History of the University of Guyana, 1987-1988

History This Week
By Arlene Munro
Stabroek News
December 23, 2005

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The history of the University of Guyana is very interesting. It reveals the achievements of the University and its growth and development since its inception in 1963. Today I will continue my study of this history for the period 1987-1988. Due to the unavailability of reports this article will focus on the Faculty of Arts and the Faculty of Health Sciences.

The Faculty of Arts completed its Five-Year Develop-ment Plan during that academic year. Cicely John spearheaded this Development Plan.

New programmes were designed during this year. They were the Diploma in Translation, a Minor in Art Education, a Diploma in Art Education, a course on Women and Literature, English Communication Stu-dies, Applied Linguistics, and a Survey of West Indian History for non-History Majors.

Several members of staff published their work during the year. They included Al Creighton, Alim Hosein, Dr. Joyce Jonas, Vanda Radzik, Carl Braithwaite, J. R. K. Daniel, Dr. Winston McGowan, Professor M.N Menezes, James Rose, Dr. Visswanathan, and Dr. David Chanderbali.

The University hosted a major International Confer-ence entitled 'Genesis of A Nation I and II. It was held at Le Meridien Hotel. The departments of English, History, Geography, Modern Languages and the Amerindian Research Unit hosted separate seminars. Foreign scholars were invited to read papers at the English and Amerindian Research Unit Meetings.

Many members of the Faculty of Arts attended conferences or read papers with full or partial University funding. The Amerindian Research Unit hosted a Conference on the Arawaks of Guyana. Lecturers of History served at the National Archives and Ministry of Education. The members of the Department of Modern Languages were asked to translate and interpret during 'major international negotiations.' They were Carmen Same, Jerome Branch, Roslin Khan and Cicely John. Jean Small and Roslin Khan served with the Caribbean Examinations Council at Panel or Examining Committee Level.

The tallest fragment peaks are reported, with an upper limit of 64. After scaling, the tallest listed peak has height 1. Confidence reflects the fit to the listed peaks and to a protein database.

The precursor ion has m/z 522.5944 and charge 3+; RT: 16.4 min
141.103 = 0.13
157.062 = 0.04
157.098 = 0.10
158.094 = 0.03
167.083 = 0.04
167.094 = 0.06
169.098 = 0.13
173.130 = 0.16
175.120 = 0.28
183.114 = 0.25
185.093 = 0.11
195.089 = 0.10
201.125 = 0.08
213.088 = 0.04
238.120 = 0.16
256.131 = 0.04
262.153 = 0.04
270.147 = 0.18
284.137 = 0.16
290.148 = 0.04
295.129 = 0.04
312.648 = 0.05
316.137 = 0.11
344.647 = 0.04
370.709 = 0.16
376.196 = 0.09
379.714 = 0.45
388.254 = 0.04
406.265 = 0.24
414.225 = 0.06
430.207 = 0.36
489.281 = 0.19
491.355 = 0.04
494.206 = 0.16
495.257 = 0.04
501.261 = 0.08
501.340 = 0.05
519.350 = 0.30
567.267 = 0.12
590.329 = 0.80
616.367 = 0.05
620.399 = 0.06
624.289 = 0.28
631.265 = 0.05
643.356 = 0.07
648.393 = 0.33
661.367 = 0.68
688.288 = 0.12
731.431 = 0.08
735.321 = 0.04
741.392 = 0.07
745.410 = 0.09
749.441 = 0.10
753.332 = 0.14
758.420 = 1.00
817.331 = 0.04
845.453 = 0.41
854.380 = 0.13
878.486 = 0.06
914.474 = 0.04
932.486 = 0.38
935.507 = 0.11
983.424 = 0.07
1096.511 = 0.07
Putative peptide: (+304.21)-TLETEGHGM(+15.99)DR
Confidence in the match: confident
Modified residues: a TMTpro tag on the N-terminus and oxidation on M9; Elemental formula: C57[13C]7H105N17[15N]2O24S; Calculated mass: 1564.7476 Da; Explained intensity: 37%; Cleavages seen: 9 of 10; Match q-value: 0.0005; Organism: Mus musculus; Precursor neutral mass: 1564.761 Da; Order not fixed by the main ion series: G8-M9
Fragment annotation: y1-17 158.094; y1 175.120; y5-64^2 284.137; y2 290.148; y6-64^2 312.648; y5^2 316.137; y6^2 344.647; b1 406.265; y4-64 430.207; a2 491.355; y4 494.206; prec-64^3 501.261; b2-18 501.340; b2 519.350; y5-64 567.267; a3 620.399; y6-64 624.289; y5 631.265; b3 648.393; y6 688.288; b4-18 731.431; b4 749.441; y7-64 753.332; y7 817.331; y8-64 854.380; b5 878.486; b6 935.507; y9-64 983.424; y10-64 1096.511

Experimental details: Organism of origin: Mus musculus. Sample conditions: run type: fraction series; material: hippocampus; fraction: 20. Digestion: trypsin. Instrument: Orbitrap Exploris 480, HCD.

Vanda Radzik's art was displayed at a major exhibition of Sixty Years of Women Artists in Guyana. Faculty members participated in radio programmes such as 'Topics from Turkeyen' and CXC English, French and Spanish programmes. There were educational puppet shows arranged by Jean Small. The History Department mounted Sixth Form summer programmes, a CXC summer course for History teachers and a series of public lectures.

The University of Guyana celebrated its twenty-fifth anniversary during that year. Celebration activities included an inter-faith service, a debating competition, and a drama competition. Students from the Faculty of Arts participated in all these activities and a team from this Faculty emerged the winner in the debating competition.

Some members of the Faculty received higher degrees. They were Dr. Patrick Williams, Dhanis Jaganauth, and Sandra Granger. Alim Hosein was offered a LASPAU Scholarship. Sandra Granger, Carl Braithwaite and Derek Archer were offered Protocol Fellowship Awards at the end of the year.

The Department of Modern Languages arranged for French students to tour Guadeloupe. The Faculty observed that fewer students were graduating from the Faculty of Arts due to the small number of students who had entered the Faculty earlier and the fact that some first-year students were entering National Service. Also, it was noted that National Service was one factor which caused students to decide against entering the University.

The Faculty of Arts published a total of nineteen papers, three books and one booklet. The Amerindian Research Unit published the Arawak Conference Procee-dings.